This page has been compiled by Sally Wearing, our H&S Advisor. Please bear in mind that it can take a few days between new guidance emerging and Sally reading it all and writing a summary. If you have further questions that the info below doesn’t answer … please email email@example.com .
See all our Covid-19 pages:
Update on 30th March
This only applies to England. If you would like advice for other parts of the UK, please contact Sally Wearing at firstname.lastname@example.org.
Step 1, 29th March: As expected, the next step in the government’s COVID-19 Response – Spring 2021 took place on 29th March. We are now allowed to meet outside in groups of up to six people or in groups of any size from up to two households. This applies in both public and private outdoor spaces.
This means that morris practices can now take place outdoors with up to six people. People from different households must still socially distance. We have therefore updated this page to show what you can do and revised the risk assessment template for practices.
Indoor practices are not yet allowed as households cannot mix inside. The government has said that in Step 3 (no earlier than 17th May) up to six people or two households will be allowed to meet indoors. We will publish more guidance on this as soon as we can.
IMPORTANT: The government’s guidance about what we can or cannot do is clear. Any team that practises with more than six people and/or who fail to socially distance would be breaking the basic rules and therefore liable to police action. They can break up illegal gatherings and issue fines, from £200 for a first offence to a maximum of £6,400.
Risk Assessment for Outdoor Practices
If you are considering practising, you need to carry out a risk assessment first, to help you decide whether it is safe to hold practices and what you need to do to protect people.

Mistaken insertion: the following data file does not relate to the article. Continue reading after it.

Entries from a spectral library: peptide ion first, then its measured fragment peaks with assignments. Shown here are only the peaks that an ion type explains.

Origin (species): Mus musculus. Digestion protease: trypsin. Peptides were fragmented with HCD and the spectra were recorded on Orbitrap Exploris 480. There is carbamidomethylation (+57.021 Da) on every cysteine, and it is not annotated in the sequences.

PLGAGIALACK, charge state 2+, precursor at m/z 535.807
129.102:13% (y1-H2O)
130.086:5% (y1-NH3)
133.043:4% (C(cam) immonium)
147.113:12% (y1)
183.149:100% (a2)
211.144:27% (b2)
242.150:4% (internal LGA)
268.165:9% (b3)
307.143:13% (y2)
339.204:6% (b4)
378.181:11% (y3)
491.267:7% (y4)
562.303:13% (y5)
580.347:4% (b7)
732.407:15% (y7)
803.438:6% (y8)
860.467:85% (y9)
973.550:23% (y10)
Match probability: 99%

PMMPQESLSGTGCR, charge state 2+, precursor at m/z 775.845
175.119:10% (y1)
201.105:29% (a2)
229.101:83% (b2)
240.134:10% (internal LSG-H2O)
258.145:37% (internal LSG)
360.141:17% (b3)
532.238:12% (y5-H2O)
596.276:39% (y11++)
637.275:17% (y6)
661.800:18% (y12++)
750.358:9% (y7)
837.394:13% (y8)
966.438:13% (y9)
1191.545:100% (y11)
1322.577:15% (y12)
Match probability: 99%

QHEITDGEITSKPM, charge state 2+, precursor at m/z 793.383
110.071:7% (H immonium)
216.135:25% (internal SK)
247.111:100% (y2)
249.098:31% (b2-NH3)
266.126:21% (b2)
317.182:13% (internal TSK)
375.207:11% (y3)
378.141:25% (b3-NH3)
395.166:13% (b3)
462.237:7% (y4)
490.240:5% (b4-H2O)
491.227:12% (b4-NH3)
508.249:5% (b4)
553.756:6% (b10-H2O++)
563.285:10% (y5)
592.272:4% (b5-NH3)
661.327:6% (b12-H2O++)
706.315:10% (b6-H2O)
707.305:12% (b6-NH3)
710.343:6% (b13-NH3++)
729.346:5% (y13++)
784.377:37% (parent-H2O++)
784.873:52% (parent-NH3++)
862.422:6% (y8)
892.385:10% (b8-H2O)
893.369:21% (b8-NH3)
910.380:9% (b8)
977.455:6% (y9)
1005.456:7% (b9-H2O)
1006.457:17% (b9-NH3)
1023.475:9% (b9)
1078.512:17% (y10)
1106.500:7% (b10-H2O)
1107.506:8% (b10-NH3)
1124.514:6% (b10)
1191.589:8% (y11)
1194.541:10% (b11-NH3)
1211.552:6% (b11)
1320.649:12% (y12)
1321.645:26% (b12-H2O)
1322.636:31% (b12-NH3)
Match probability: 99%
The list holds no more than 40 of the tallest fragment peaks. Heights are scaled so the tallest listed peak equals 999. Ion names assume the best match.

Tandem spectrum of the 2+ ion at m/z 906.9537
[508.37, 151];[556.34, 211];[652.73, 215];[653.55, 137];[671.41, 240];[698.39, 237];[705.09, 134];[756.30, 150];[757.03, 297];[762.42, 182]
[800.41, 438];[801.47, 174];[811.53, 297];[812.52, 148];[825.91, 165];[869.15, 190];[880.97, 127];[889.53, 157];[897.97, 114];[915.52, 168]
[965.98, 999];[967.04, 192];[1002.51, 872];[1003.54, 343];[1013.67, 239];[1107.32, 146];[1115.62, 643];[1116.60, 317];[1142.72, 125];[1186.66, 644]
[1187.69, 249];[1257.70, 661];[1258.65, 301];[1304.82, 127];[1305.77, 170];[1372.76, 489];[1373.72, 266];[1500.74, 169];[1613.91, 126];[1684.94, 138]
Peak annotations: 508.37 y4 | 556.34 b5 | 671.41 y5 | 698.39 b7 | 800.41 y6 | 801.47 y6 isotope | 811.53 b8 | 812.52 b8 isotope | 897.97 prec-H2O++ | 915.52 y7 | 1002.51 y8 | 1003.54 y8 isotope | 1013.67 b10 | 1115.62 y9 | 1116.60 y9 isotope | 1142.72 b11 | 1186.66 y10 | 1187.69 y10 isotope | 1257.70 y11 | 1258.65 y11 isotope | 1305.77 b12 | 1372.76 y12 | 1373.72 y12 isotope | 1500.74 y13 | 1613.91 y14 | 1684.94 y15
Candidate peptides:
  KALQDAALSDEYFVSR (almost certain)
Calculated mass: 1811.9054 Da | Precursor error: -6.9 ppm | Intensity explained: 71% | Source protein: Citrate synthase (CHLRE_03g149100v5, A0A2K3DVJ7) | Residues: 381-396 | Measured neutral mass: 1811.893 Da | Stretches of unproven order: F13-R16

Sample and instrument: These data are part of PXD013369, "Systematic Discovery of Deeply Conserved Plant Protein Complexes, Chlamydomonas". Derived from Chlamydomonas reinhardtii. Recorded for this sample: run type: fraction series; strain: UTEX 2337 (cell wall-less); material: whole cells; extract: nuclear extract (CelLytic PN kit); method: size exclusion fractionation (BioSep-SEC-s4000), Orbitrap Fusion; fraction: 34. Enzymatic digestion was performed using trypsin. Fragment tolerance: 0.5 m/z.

The performing arts guidance explains what non-professionals should do when rehearsing. The first step is to decide whether you should go ahead. You need to assess the risks, considering the wider health context in your area, the risk involved in the activity and location, and the number and health of the people in your team, particularly if any vulnerable individuals are involved.
This will help you decide whether it is safe to restart practices or not. If it is not, you should not proceed.
Template Risk Assessment: Sally has updated the Template Risk Assessment for Practices (PDF) [editable version: Template Risk Assessment for Practices (editable Rich Text Format) downloads automatically when clicked] to bring it into line with the rules that came in on 29th March. You need to customise this to your team and venue; please start by reading these notes on How to use the Template Risk Assessments (PDF). If you already have your own risk assessment, you can use the template to help make sure your assessment covers all the relevant issues.
If you use the template, please send any comments, criticisms or suggestions for improvements to Sally at email@example.com. She is always keen to get feedback. She will revise the Template Risk Assessment whenever the relevant government guidance is updated, so please check this page regularly.
The weather may not be inviting, but this is the only way practices can take place.
You can practise with up to six people from different households. Larger groups are only possible if they come from one or two households.
Social distancing must be maintained at all times between people who do not live together or share a bubble. This means that there should always be two metres between people. You also need to avoid being face-to-face.
Unlike the restrictions that were in place before the latest lockdown, the performing arts guidance now only allows for one group of up to six to be involved in the activity.
We strongly recommend that you read the Government Guidance on the Main Covid-19 page before deciding whether to practise. The guidance explains the controls that you need to put in place. You should also read the information below about singing and shouting.
Singing and shouting: if your practices include singing and/or shouting, you need to understand and follow the principles of safer singing. Singing and speaking loudly can produce 20 times the mass of aerosol as normal speaking.
You can reduce the risk of transmission by limiting the number of people who sing and spacing singers at least two metres apart in all directions. Wearing a face covering when singing reduces the mass of aerosol expelled and it is therefore sensible for people to wear one when singing or shouting.
If you still have queries that the above doesn’t answer … please email firstname.lastname@example.org